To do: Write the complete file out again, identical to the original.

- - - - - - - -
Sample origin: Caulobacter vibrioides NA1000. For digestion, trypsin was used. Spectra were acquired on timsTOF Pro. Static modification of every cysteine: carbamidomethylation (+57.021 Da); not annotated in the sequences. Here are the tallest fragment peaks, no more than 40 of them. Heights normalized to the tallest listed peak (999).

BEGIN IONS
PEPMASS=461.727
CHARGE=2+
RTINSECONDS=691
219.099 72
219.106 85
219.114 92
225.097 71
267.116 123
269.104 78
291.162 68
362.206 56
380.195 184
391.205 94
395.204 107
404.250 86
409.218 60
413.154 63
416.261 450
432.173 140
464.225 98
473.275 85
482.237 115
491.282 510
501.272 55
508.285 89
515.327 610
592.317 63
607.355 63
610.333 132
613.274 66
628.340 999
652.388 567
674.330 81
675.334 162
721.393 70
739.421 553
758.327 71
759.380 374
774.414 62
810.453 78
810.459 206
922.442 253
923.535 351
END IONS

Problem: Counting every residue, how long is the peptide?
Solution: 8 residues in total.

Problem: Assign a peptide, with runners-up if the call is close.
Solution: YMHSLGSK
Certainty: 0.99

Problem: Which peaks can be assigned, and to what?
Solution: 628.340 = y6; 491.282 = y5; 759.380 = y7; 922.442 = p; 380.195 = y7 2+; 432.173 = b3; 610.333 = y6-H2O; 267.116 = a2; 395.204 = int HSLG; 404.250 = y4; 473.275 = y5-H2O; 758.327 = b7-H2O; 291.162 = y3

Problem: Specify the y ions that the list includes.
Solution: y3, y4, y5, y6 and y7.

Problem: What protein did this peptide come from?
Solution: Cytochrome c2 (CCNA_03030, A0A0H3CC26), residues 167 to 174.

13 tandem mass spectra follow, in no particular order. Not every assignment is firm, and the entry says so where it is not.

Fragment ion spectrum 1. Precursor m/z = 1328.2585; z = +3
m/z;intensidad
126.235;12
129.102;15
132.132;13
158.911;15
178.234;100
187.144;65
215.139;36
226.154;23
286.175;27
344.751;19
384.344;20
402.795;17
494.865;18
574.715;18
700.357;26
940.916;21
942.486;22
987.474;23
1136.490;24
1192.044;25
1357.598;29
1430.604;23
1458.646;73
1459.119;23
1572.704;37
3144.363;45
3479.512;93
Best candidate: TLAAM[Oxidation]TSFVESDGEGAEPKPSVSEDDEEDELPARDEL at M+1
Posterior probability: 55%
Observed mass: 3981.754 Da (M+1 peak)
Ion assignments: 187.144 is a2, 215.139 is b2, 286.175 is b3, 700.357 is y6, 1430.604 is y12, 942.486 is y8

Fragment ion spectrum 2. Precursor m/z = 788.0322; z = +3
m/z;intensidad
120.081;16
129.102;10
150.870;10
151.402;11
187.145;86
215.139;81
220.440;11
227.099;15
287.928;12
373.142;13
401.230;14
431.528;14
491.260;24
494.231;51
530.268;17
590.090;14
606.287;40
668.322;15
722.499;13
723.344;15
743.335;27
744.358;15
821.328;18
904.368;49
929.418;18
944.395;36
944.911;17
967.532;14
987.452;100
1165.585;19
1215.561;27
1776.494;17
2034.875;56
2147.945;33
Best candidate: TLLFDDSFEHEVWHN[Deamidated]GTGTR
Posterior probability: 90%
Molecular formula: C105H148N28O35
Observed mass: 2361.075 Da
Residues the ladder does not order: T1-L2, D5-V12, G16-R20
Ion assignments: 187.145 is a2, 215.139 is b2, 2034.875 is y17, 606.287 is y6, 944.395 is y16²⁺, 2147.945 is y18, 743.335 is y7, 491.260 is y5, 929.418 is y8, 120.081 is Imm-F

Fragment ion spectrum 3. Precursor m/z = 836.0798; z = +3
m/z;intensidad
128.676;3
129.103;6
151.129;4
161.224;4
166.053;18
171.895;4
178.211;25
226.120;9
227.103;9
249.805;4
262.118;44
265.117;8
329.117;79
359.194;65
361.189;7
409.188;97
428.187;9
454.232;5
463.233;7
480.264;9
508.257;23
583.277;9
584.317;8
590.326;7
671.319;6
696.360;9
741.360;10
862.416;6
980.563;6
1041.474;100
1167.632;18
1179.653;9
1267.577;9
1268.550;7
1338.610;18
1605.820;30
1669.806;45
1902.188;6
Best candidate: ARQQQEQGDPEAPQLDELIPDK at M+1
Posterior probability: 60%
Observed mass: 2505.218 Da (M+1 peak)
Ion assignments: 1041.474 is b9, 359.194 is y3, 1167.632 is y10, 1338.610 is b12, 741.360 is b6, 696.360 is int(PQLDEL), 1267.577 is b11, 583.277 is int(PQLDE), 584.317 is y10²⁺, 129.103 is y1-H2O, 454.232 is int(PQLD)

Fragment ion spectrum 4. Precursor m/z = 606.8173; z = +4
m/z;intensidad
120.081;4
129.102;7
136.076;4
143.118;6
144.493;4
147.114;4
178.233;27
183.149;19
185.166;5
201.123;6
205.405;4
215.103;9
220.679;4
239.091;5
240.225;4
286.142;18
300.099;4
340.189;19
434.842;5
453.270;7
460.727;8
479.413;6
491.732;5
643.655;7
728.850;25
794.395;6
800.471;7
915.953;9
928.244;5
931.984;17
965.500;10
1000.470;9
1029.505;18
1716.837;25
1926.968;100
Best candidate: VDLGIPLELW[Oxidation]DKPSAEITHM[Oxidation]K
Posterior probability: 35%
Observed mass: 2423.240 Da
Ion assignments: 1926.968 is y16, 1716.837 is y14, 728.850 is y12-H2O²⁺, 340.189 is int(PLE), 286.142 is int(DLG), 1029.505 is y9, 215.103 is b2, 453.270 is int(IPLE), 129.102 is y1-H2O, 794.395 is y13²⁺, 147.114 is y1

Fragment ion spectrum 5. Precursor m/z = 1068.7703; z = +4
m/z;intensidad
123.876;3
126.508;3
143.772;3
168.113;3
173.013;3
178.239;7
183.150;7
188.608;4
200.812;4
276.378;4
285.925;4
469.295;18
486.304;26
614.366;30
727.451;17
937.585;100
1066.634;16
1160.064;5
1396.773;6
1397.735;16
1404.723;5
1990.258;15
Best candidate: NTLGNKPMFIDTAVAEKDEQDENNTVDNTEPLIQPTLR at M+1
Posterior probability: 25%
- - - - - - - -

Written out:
Sample origin: Caulobacter vibrioides NA1000. For digestion, trypsin was used. Spectra were acquired on timsTOF Pro. Static modification of every cysteine: carbamidomethylation (+57.021 Da); not annotated in the sequences. Here are the tallest fragment peaks, no more than 40 of them. Heights normalized to the tallest listed peak (999).

BEGIN IONS
PEPMASS=461.727
CHARGE=2+
RTINSECONDS=691
219.099 72
219.106 85
219.114 92
225.097 71
267.116 123
269.104 78
291.162 68
362.206 56
380.195 184
391.205 94
395.204 107
404.250 86
409.218 60
413.154 63
416.261 450
432.173 140
464.225 98
473.275 85
482.237 115
491.282 510
501.272 55
508.285 89
515.327 610
592.317 63
607.355 63
610.333 132
613.274 66
628.340 999
652.388 567
674.330 81
675.334 162
721.393 70
739.421 553
758.327 71
759.380 374
774.414 62
810.453 78
810.459 206
922.442 253
923.535 351
END IONS

Problem: Counting every residue, how long is the peptide?
Solution: 8 residues in total.

Problem: Assign a peptide, with runners-up if the call is close.
Solution: YMHSLGSK
Certainty: 0.99

Problem: Which peaks can be assigned, and to what?
Solution: 628.340 = y6; 491.282 = y5; 759.380 = y7; 922.442 = p; 380.195 = y7 2+; 432.173 = b3; 610.333 = y6-H2O; 267.116 = a2; 395.204 = int HSLG; 404.250 = y4; 473.275 = y5-H2O; 758.327 = b7-H2O; 291.162 = y3

Problem: Specify the y ions that the list includes.
Solution: y3, y4, y5, y6 and y7.

Problem: What protein did this peptide come from?
Solution: Cytochrome c2 (CCNA_03030, A0A0H3CC26), residues 167 to 174.

13 tandem mass spectra follow, in no particular order. Not every assignment is firm, and the entry says so where it is not.

Fragment ion spectrum 1. Precursor m/z = 1328.2585; z = +3
m/z;intensidad
126.235;12
129.102;15
132.132;13
158.911;15
178.234;100
187.144;65
215.139;36
226.154;23
286.175;27
344.751;19
384.344;20
402.795;17
494.865;18
574.715;18
700.357;26
940.916;21
942.486;22
987.474;23
1136.490;24
1192.044;25
1357.598;29
1430.604;23
1458.646;73
1459.119;23
1572.704;37
3144.363;45
3479.512;93
Best candidate: TLAAM[Oxidation]TSFVESDGEGAEPKPSVSEDDEEDELPARDEL at M+1
Posterior probability: 55%
Observed mass: 3981.754 Da (M+1 peak)
Ion assignments: 187.144 is a2, 215.139 is b2, 286.175 is b3, 700.357 is y6, 1430.604 is y12, 942.486 is y8

Fragment ion spectrum 2. Precursor m/z = 788.0322; z = +3
m/z;intensidad
120.081;16
129.102;10
150.870;10
151.402;11
187.145;86
215.139;81
220.440;11
227.099;15
287.928;12
373.142;13
401.230;14
431.528;14
491.260;24
494.231;51
530.268;17
590.090;14
606.287;40
668.322;15
722.499;13
723.344;15
743.335;27
744.358;15
821.328;18
904.368;49
929.418;18
944.395;36
944.911;17
967.532;14
987.452;100
1165.585;19
1215.561;27
1776.494;17
2034.875;56
2147.945;33
Best candidate: TLLFDDSFEHEVWHN[Deamidated]GTGTR
Posterior probability: 90%
Molecular formula: C105H148N28O35
Observed mass: 2361.075 Da
Residues the ladder does not order: T1-L2, D5-V12, G16-R20
Ion assignments: 187.145 is a2, 215.139 is b2, 2034.875 is y17, 606.287 is y6, 944.395 is y16²⁺, 2147.945 is y18, 743.335 is y7, 491.260 is y5, 929.418 is y8, 120.081 is Imm-F

Fragment ion spectrum 3. Precursor m/z = 836.0798; z = +3
m/z;intensidad
128.676;3
129.103;6
151.129;4
161.224;4
166.053;18
171.895;4
178.211;25
226.120;9
227.103;9
249.805;4
262.118;44
265.117;8
329.117;79
359.194;65
361.189;7
409.188;97
428.187;9
454.232;5
463.233;7
480.264;9
508.257;23
583.277;9
584.317;8
590.326;7
671.319;6
696.360;9
741.360;10
862.416;6
980.563;6
1041.474;100
1167.632;18
1179.653;9
1267.577;9
1268.550;7
1338.610;18
1605.820;30
1669.806;45
1902.188;6
Best candidate: ARQQQEQGDPEAPQLDELIPDK at M+1
Posterior probability: 60%
Observed mass: 2505.218 Da (M+1 peak)
Ion assignments: 1041.474 is b9, 359.194 is y3, 1167.632 is y10, 1338.610 is b12, 741.360 is b6, 696.360 is int(PQLDEL), 1267.577 is b11, 583.277 is int(PQLDE), 584.317 is y10²⁺, 129.103 is y1-H2O, 454.232 is int(PQLD)

Fragment ion spectrum 4. Precursor m/z = 606.8173; z = +4
m/z;intensidad
120.081;4
129.102;7
136.076;4
143.118;6
144.493;4
147.114;4
178.233;27
183.149;19
185.166;5
201.123;6
205.405;4
215.103;9
220.679;4
239.091;5
240.225;4
286.142;18
300.099;4
340.189;19
434.842;5
453.270;7
460.727;8
479.413;6
491.732;5
643.655;7
728.850;25
794.395;6
800.471;7
915.953;9
928.244;5
931.984;17
965.500;10
1000.470;9
1029.505;18
1716.837;25
1926.968;100
Best candidate: VDLGIPLELW[Oxidation]DKPSAEITHM[Oxidation]K
Posterior probability: 35%
Observed mass: 2423.240 Da
Ion assignments: 1926.968 is y16, 1716.837 is y14, 728.850 is y12-H2O²⁺, 340.189 is int(PLE), 286.142 is int(DLG), 1029.505 is y9, 215.103 is b2, 453.270 is int(IPLE), 129.102 is y1-H2O, 794.395 is y13²⁺, 147.114 is y1

Fragment ion spectrum 5. Precursor m/z = 1068.7703; z = +4
m/z;intensidad
123.876;3
126.508;3
143.772;3
168.113;3
173.013;3
178.239;7
183.150;7
188.608;4
200.812;4
276.378;4
285.925;4
469.295;18
486.304;26
614.366;30
727.451;17
937.585;100
1066.634;16
1160.064;5
1396.773;6
1397.735;16
1404.723;5
1990.258;15
Best candidate: NTLGNKPMFIDTAVAEKDEQDENNTVDNTEPLIQPTLR at M+1
Posterior probability: 25%